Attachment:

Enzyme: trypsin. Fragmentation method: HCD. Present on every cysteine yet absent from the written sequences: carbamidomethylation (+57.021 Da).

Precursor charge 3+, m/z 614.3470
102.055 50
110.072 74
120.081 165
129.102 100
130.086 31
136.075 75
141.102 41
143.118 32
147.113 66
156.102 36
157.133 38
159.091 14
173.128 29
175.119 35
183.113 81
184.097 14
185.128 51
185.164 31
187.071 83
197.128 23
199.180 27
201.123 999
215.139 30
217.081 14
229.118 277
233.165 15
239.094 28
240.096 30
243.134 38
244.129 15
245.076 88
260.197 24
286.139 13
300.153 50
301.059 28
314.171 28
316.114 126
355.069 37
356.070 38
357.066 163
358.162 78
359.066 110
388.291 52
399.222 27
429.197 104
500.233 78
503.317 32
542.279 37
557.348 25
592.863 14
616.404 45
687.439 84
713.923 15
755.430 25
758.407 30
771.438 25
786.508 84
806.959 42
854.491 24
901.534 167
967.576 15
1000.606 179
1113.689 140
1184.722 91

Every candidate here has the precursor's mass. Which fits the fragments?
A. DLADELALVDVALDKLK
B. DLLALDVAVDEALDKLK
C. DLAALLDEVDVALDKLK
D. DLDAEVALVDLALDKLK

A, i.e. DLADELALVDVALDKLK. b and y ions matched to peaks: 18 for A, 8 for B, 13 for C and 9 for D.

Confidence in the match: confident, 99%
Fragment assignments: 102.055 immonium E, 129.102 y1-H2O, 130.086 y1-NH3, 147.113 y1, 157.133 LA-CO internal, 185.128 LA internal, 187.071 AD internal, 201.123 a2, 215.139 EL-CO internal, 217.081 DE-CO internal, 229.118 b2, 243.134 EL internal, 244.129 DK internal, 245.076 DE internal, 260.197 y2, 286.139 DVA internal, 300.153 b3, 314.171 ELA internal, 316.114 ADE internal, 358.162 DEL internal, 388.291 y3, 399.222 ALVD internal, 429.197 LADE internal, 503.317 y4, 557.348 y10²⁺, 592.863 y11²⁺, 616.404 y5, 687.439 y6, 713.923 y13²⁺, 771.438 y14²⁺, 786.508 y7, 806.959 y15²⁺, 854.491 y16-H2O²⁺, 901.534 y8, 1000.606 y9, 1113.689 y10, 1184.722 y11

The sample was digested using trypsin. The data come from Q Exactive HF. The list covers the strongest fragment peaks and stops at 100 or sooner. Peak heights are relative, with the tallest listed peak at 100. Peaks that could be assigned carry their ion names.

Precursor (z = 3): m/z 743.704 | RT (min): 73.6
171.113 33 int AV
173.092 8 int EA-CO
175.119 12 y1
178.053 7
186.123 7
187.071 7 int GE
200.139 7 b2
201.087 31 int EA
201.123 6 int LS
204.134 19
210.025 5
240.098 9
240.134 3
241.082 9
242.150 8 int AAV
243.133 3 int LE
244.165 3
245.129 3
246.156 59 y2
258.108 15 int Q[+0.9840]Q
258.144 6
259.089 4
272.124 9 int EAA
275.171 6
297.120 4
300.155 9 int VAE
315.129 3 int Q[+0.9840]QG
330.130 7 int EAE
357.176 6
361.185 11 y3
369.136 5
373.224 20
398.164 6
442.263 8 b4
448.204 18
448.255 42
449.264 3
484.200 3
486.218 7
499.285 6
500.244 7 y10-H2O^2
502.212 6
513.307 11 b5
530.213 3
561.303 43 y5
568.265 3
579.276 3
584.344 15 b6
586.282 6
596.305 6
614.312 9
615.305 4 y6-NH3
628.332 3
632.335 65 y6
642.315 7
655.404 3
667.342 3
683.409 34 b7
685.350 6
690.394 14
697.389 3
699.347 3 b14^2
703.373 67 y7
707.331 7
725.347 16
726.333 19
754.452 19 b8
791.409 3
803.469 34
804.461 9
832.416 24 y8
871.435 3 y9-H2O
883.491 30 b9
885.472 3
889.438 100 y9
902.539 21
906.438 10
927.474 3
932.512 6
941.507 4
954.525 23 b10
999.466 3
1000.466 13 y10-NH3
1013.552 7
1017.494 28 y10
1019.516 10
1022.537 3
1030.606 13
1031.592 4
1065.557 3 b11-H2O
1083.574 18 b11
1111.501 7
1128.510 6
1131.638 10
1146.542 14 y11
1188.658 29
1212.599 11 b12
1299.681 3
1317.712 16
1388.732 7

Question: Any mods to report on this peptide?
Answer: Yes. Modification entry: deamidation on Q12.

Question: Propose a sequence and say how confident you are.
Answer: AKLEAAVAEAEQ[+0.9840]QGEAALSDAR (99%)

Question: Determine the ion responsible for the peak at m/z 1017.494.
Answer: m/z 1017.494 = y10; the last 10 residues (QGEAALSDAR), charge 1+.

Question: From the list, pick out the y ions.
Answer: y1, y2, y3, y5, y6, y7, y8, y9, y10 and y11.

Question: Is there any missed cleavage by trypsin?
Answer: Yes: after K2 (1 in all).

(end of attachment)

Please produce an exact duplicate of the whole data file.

Enzyme: trypsin. Fragmentation method: HCD. Present on every cysteine yet absent from the written sequences: carbamidomethylation (+57.021 Da).

Precursor charge 3+, m/z 614.3470
102.055 50
110.072 74
120.081 165
129.102 100
130.086 31
136.075 75
141.102 41
143.118 32
147.113 66
156.102 36
157.133 38
159.091 14
173.128 29
175.119 35
183.113 81
184.097 14
185.128 51
185.164 31
187.071 83
197.128 23
199.180 27
201.123 999
215.139 30
217.081 14
229.118 277
233.165 15
239.094 28
240.096 30
243.134 38
244.129 15
245.076 88
260.197 24
286.139 13
300.153 50
301.059 28
314.171 28
316.114 126
355.069 37
356.070 38
357.066 163
358.162 78
359.066 110
388.291 52
399.222 27
429.197 104
500.233 78
503.317 32
542.279 37
557.348 25
592.863 14
616.404 45
687.439 84
713.923 15
755.430 25
758.407 30
771.438 25
786.508 84
806.959 42
854.491 24
901.534 167
967.576 15
1000.606 179
1113.689 140
1184.722 91

Every candidate here has the precursor's mass. Which fits the fragments?
A. DLADELALVDVALDKLK
B. DLLALDVAVDEALDKLK
C. DLAALLDEVDVALDKLK
D. DLDAEVALVDLALDKLK

A, i.e. DLADELALVDVALDKLK. b and y ions matched to peaks: 18 for A, 8 for B, 13 for C and 9 for D.

Confidence in the match: confident, 99%
Fragment assignments: 102.055 immonium E, 129.102 y1-H2O, 130.086 y1-NH3, 147.113 y1, 157.133 LA-CO internal, 185.128 LA internal, 187.071 AD internal, 201.123 a2, 215.139 EL-CO internal, 217.081 DE-CO internal, 229.118 b2, 243.134 EL internal, 244.129 DK internal, 245.076 DE internal, 260.197 y2, 286.139 DVA internal, 300.153 b3, 314.171 ELA internal, 316.114 ADE internal, 358.162 DEL internal, 388.291 y3, 399.222 ALVD internal, 429.197 LADE internal, 503.317 y4, 557.348 y10²⁺, 592.863 y11²⁺, 616.404 y5, 687.439 y6, 713.923 y13²⁺, 771.438 y14²⁺, 786.508 y7, 806.959 y15²⁺, 854.491 y16-H2O²⁺, 901.534 y8, 1000.606 y9, 1113.689 y10, 1184.722 y11

The sample was digested using trypsin. The data come from Q Exactive HF. The list covers the strongest fragment peaks and stops at 100 or sooner. Peak heights are relative, with the tallest listed peak at 100. Peaks that could be assigned carry their ion names.

Precursor (z = 3): m/z 743.704 | RT (min): 73.6
171.113 33 int AV
173.092 8 int EA-CO
175.119 12 y1
178.053 7
186.123 7
187.071 7 int GE
200.139 7 b2
201.087 31 int EA
201.123 6 int LS
204.134 19
210.025 5
240.098 9
240.134 3
241.082 9
242.150 8 int AAV
243.133 3 int LE
244.165 3
245.129 3
246.156 59 y2
258.108 15 int Q[+0.9840]Q
258.144 6
259.089 4
272.124 9 int EAA
275.171 6
297.120 4
300.155 9 int VAE
315.129 3 int Q[+0.9840]QG
330.130 7 int EAE
357.176 6
361.185 11 y3
369.136 5
373.224 20
398.164 6
442.263 8 b4
448.204 18
448.255 42
449.264 3
484.200 3
486.218 7
499.285 6
500.244 7 y10-H2O^2
502.212 6
513.307 11 b5
530.213 3
561.303 43 y5
568.265 3
579.276 3
584.344 15 b6
586.282 6
596.305 6
614.312 9
615.305 4 y6-NH3
628.332 3
632.335 65 y6
642.315 7
655.404 3
667.342 3
683.409 34 b7
685.350 6
690.394 14
697.389 3
699.347 3 b14^2
703.373 67 y7
707.331 7
725.347 16
726.333 19
754.452 19 b8
791.409 3
803.469 34
804.461 9
832.416 24 y8
871.435 3 y9-H2O
883.491 30 b9
885.472 3
889.438 100 y9
902.539 21
906.438 10
927.474 3
932.512 6
941.507 4
954.525 23 b10
999.466 3
1000.466 13 y10-NH3
1013.552 7
1017.494 28 y10
1019.516 10
1022.537 3
1030.606 13
1031.592 4
1065.557 3 b11-H2O
1083.574 18 b11
1111.501 7
1128.510 6
1131.638 10
1146.542 14 y11
1188.658 29
1212.599 11 b12
1299.681 3
1317.712 16
1388.732 7

Question: Any mods to report on this peptide?
Answer: Yes. Modification entry: deamidation on Q12.

Question: Propose a sequence and say how confident you are.
Answer: AKLEAAVAEAEQ[+0.9840]QGEAALSDAR (99%)

Question: Determine the ion responsible for the peak at m/z 1017.494.
Answer: m/z 1017.494 = y10; the last 10 residues (QGEAALSDAR), charge 1+.

Question: From the list, pick out the y ions.
Answer: y1, y2, y3, y5, y6, y7, y8, y9, y10 and y11.

Question: Is there any missed cleavage by trypsin?
Answer: Yes: after K2 (1 in all).